This innovative book explores links between literature and videogames, and how designing and playing games can transform our understanding of literature. It shows how studying literature through the lens of videogames can provide new insights into narrative and creative engagement with the text.
The book sets out theories of narrative aesthetics and multimodality in literature and videogames, alongside models of literacy needed for such cultural and creative engagement. It goes on to examine game adaptations of children’s literature; and a series of videogames made by students based on Beowulf and Macbeth. In each case, the book considers ways in which the original text has been transformed by the process of game design, and what fresh light this casts on the literary narrative. It also considers what kind of learning, creative production, and cultural engagement is apparent in the game designs and emphasises the importance of treating games as a narrative medium in their own right.
With a unique approach to the aesthetics of narrative in literature and videogames, the book will be of great interest to researchers, academics, and post-graduate students in the fields of literature, pedagogy, and game studies.
Table of Contents
Chapter 1. Ludo-Literary Encounters
Chapter 2. Ludo-Literary Aesthetics
Chapter 3. Multimodality in Literature and Game
Chapter 4. Ludic Literacies
Chapter 5. Games and Children's Literature I: The Northern Lights
Chapter 6. Games and Children's Literature II: The Case of Harry Potter
Chapter 7. Playing Beowulf I: Ludic Rhapsodies
Chapter 8. Playing Beowulf II: Of Monsters and Manuscripts
Chapter 9. Playing Macbeth I: Coding and Creativity
Chapter 10. Playing Macbeth II: From Character to Avatar
Chapter 11. Playing Macbeth III: Blue Dragons, Murderers and the Endless Run
Chapter 12. Epilogue
Andrew Burn is Professor of English, Media and Drama at the UCL Institute of Education, UK. He has directed a range of research projects on young people’s literature-based game designs.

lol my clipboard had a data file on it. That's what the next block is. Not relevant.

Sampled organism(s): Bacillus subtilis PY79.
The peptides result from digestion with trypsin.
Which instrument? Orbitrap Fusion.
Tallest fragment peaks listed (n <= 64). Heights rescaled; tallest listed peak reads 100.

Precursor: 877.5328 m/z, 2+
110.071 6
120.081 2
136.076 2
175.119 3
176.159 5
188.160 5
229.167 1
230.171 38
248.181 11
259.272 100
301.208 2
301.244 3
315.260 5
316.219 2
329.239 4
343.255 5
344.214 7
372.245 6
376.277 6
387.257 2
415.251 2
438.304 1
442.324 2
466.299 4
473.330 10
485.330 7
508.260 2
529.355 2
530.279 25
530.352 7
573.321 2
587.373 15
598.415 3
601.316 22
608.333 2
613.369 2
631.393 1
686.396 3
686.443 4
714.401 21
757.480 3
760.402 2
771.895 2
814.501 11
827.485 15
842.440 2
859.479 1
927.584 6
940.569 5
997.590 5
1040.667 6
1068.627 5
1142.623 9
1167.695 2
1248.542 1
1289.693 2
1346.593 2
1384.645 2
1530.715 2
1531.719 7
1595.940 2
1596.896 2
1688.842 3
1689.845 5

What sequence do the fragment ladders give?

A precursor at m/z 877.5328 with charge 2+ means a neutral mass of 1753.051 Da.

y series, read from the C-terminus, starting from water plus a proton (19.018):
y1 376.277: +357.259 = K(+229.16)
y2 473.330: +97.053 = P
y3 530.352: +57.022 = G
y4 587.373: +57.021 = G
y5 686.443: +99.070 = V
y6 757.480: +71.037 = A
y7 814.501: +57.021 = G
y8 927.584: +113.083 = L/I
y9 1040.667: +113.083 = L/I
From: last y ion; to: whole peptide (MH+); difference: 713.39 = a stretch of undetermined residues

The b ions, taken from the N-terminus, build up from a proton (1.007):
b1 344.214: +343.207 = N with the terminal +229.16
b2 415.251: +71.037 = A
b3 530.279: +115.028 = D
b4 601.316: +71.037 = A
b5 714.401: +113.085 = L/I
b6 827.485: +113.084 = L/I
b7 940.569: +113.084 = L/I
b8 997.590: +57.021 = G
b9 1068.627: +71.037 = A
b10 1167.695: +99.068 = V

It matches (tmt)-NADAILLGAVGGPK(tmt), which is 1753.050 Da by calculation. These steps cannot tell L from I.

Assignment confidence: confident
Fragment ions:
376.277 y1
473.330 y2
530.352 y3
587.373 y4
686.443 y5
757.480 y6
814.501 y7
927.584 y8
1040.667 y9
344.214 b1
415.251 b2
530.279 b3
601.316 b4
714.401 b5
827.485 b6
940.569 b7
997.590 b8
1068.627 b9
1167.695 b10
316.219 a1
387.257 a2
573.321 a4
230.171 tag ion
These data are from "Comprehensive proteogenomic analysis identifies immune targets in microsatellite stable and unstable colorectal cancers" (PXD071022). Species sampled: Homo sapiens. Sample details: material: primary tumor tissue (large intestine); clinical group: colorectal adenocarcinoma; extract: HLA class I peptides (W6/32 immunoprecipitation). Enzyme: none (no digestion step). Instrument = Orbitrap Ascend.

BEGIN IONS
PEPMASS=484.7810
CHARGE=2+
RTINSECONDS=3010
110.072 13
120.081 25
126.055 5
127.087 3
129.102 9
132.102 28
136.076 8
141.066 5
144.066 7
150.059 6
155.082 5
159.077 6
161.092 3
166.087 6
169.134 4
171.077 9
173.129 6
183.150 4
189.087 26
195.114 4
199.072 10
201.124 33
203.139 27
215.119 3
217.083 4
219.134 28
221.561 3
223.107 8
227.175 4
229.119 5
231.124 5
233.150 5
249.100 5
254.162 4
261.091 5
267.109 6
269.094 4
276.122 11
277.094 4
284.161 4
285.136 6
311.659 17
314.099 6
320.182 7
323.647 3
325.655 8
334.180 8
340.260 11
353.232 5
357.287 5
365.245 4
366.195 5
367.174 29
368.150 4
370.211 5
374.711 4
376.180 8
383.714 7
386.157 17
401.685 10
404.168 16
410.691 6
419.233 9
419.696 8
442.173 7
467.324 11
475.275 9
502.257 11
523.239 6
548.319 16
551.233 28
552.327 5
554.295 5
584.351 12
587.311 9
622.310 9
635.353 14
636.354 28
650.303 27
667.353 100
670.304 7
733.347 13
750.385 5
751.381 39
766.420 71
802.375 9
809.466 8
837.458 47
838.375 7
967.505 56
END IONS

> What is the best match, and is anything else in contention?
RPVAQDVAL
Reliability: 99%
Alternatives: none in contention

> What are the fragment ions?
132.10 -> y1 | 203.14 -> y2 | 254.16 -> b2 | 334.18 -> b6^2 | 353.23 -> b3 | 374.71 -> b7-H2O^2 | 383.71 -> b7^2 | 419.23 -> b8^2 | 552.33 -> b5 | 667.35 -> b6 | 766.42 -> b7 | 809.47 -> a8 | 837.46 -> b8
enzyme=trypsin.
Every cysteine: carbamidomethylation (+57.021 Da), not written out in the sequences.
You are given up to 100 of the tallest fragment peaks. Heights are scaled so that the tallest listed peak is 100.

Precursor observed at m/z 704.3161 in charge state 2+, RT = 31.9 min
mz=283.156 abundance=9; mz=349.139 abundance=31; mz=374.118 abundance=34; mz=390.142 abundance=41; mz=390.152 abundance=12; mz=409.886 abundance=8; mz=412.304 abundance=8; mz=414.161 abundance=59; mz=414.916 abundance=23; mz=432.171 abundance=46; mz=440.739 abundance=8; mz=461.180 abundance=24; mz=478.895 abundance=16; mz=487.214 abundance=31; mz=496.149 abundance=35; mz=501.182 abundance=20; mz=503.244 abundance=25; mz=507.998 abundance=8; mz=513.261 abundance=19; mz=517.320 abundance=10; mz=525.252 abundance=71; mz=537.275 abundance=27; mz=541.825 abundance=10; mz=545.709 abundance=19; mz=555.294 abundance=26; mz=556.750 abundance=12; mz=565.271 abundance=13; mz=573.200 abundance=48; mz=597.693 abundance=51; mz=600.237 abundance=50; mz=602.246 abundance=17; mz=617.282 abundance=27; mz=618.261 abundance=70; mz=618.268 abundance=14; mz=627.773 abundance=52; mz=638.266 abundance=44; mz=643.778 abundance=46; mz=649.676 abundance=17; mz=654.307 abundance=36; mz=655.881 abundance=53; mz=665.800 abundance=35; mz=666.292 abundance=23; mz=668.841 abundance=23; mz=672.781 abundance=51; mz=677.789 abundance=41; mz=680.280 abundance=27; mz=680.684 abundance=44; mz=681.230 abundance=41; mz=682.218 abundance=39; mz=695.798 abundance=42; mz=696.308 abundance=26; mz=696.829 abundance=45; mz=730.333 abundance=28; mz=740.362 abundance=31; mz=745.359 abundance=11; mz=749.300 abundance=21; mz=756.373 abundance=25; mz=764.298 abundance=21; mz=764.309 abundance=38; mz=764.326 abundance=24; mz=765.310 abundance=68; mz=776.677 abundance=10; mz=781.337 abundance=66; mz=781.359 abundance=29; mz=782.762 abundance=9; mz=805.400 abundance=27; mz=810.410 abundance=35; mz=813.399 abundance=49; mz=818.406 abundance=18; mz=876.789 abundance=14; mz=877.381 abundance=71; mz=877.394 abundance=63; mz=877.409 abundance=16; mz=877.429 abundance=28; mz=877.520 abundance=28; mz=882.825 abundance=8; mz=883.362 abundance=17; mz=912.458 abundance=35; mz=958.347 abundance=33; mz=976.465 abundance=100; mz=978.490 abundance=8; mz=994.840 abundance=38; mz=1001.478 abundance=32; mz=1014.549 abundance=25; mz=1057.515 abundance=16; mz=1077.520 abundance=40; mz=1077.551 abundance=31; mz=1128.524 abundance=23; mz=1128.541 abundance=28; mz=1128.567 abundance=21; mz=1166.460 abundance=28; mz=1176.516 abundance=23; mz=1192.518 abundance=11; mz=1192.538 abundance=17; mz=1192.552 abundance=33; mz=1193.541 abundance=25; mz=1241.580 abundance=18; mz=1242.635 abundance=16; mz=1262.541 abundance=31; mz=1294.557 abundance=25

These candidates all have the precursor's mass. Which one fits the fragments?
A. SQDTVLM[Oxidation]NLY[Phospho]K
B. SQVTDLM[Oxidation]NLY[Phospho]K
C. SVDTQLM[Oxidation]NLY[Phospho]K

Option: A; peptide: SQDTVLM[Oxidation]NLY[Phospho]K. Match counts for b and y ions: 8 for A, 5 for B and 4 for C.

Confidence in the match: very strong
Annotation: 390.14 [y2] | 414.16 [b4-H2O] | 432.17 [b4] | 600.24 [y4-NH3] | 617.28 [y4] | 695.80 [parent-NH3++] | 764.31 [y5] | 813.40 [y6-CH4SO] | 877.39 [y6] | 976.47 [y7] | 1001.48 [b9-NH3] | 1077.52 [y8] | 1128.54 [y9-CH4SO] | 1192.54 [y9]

"Andrew Burn's rich and nuanced new book offers a meditation on the relationship between games and literature, considering what gets learned when students interpret classic works such as Beowulf and Macbeth through computer games. Along the way, he maps an ambitious and eclectic conceptual framework from multimodal analysis. This book makes valuable contributions to our understanding of the nature of literacies (old and new)."
Henry Jenkins, Provost Professor of Communication, Journalism, and Cinematic Arts, University of Southern California.
"The most innovative proposal for reforming English classrooms yet proposed. We have tended to think of literature as content and games as activities. Andrew Burn shows us how to make literature come alive not just as words but as playful deeds and design. In the act, he is creating a whole new field."
James Paul Gee, Mary Lou Fulton Presidential Professor of Literacy Studies; Regents’ Professor, Arizona State University (retired)
"Scholars, creators, critics, and consumers of media divide their attention into categories that feel natural—film, book, game. But the walls between them are also arbitrary. In this book, Andrew Burn demolishes and rebuilds them, showing how all media are made of play, and play can become a new lens for teaching, understanding, and enjoying them."
Ian Bogost, Ivan Allen College of Liberal Arts Distinguished Chair in Media Studies, Georgia Institute of Technology.
"This book brings into focus profound and important insights into powerful links between the seemingly antithetical worlds of Literature and videogames. Grounded in deep knowledge of both, and of young people, pedagogy and curriculum, this book brings together decades of research with schools and major cultural institutions. It shows in practice how games and literature can work together, with students as active makers in creative and productive ways. A major contribution from Andrew Burn, the foremost figure in this field, it presents a rich vision of the future of Subject English, and contemporary forms of communication, imagination and play."
Catherine Beavis, Professor Emerita of Education, Deakin University, Australia